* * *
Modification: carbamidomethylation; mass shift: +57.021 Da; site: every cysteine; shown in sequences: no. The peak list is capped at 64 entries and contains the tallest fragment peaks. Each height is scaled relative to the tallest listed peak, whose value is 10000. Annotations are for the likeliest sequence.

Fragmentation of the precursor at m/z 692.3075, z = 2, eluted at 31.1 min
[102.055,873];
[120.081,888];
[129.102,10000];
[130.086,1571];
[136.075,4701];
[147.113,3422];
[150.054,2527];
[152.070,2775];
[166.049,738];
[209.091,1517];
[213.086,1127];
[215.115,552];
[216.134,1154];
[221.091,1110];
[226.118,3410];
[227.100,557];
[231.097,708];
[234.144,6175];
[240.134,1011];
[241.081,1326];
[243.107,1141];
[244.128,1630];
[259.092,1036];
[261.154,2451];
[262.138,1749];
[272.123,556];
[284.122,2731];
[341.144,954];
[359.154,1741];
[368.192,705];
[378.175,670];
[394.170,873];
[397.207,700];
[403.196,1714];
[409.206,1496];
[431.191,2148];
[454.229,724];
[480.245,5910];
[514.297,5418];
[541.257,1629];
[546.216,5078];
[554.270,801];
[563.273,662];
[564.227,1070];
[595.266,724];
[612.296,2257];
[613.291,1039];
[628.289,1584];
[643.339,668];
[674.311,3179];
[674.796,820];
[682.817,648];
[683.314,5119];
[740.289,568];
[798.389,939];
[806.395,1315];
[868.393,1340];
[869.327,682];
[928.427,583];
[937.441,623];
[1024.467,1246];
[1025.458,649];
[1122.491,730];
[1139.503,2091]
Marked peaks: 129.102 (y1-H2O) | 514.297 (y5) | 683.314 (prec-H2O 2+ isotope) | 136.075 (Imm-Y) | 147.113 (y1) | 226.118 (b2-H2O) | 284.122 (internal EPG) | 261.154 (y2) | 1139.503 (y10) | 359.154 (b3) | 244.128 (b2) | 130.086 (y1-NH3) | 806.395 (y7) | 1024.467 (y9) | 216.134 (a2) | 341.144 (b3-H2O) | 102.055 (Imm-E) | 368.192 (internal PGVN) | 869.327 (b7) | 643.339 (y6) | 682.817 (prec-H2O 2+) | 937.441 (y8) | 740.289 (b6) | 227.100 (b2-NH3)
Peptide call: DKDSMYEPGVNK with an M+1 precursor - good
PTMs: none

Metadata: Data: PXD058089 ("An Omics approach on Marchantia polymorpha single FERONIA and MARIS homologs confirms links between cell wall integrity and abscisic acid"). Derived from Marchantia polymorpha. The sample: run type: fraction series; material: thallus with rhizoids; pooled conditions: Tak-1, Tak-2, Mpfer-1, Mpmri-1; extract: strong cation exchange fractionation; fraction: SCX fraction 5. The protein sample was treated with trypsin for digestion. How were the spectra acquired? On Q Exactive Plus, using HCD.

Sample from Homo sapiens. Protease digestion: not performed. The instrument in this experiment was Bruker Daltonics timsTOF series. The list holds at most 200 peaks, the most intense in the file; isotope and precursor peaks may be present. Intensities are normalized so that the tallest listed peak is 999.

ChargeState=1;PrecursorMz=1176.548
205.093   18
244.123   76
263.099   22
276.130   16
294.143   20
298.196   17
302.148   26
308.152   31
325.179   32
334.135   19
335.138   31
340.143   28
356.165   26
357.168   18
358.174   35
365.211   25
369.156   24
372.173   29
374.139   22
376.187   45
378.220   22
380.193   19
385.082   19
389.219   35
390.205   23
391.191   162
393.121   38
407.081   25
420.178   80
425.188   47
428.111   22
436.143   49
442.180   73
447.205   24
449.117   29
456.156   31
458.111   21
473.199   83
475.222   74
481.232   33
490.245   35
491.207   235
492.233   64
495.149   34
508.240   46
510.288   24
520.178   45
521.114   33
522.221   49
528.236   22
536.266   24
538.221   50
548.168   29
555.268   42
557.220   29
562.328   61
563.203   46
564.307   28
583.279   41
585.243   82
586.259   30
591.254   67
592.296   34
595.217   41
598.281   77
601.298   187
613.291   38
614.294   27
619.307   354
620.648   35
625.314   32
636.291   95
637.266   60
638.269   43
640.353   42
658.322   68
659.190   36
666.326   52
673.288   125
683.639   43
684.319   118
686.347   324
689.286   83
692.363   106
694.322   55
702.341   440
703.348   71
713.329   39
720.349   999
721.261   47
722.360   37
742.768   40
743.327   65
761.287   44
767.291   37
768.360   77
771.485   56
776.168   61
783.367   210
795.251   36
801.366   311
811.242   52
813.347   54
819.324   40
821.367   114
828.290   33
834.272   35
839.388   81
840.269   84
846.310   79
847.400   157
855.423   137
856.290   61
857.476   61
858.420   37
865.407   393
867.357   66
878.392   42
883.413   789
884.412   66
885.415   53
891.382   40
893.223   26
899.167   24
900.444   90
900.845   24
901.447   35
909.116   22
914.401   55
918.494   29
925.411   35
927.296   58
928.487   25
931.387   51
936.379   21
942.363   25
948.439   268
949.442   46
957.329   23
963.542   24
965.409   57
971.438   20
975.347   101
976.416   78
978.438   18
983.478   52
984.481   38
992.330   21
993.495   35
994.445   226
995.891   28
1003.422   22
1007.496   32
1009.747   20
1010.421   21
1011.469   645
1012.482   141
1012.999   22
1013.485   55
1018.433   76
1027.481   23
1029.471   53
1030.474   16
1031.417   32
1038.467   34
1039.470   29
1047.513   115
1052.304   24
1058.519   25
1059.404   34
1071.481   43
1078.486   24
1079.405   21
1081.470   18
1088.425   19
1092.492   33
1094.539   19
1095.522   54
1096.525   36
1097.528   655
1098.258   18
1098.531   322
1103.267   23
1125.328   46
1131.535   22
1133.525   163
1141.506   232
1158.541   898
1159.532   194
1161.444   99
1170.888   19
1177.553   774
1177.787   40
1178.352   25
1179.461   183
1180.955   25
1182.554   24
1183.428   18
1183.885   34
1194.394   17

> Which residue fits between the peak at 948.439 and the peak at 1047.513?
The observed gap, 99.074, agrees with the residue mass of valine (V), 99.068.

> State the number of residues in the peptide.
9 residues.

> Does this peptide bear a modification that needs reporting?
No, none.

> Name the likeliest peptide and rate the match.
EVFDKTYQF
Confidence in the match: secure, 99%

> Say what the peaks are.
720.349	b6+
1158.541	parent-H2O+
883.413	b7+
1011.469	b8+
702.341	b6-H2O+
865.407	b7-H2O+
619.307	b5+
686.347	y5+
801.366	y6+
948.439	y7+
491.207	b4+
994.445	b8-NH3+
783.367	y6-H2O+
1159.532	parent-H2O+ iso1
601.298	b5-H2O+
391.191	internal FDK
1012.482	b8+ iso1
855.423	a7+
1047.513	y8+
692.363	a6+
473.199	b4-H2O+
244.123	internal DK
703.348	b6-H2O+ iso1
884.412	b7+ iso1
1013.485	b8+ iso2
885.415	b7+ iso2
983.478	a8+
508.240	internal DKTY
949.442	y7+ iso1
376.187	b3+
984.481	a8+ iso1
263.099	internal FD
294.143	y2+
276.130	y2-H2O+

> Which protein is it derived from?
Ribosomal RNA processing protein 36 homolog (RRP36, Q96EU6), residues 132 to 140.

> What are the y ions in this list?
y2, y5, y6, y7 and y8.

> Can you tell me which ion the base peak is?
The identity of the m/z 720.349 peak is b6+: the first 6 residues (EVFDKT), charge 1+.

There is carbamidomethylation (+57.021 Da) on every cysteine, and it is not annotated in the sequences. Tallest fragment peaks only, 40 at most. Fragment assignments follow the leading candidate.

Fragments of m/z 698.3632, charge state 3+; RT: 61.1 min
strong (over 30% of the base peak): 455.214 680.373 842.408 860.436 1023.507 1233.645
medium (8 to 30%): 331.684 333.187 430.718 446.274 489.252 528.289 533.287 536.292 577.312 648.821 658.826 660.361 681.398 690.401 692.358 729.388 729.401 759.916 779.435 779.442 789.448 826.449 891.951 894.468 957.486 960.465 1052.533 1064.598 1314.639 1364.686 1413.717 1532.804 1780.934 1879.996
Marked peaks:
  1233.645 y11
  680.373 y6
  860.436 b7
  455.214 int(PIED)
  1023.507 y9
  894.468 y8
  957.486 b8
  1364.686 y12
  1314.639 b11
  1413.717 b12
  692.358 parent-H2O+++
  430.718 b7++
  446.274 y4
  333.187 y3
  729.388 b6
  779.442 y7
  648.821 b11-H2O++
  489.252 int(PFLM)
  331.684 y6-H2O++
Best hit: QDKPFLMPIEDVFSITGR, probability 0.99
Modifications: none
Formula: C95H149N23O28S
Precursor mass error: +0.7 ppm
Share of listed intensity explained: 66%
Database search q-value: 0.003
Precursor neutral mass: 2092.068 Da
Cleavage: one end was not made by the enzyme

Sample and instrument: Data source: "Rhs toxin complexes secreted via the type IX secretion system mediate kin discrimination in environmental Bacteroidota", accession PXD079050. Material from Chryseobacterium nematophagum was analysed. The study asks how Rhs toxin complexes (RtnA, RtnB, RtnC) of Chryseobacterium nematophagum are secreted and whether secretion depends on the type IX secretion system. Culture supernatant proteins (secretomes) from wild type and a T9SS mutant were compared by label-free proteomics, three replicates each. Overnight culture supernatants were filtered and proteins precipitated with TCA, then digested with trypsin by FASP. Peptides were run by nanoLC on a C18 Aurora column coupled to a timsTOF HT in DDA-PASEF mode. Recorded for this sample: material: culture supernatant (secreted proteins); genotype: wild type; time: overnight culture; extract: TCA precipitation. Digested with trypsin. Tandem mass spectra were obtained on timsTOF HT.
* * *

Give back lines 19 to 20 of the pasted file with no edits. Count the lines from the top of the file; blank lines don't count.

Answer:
[231.097,708];
[234.144,6175];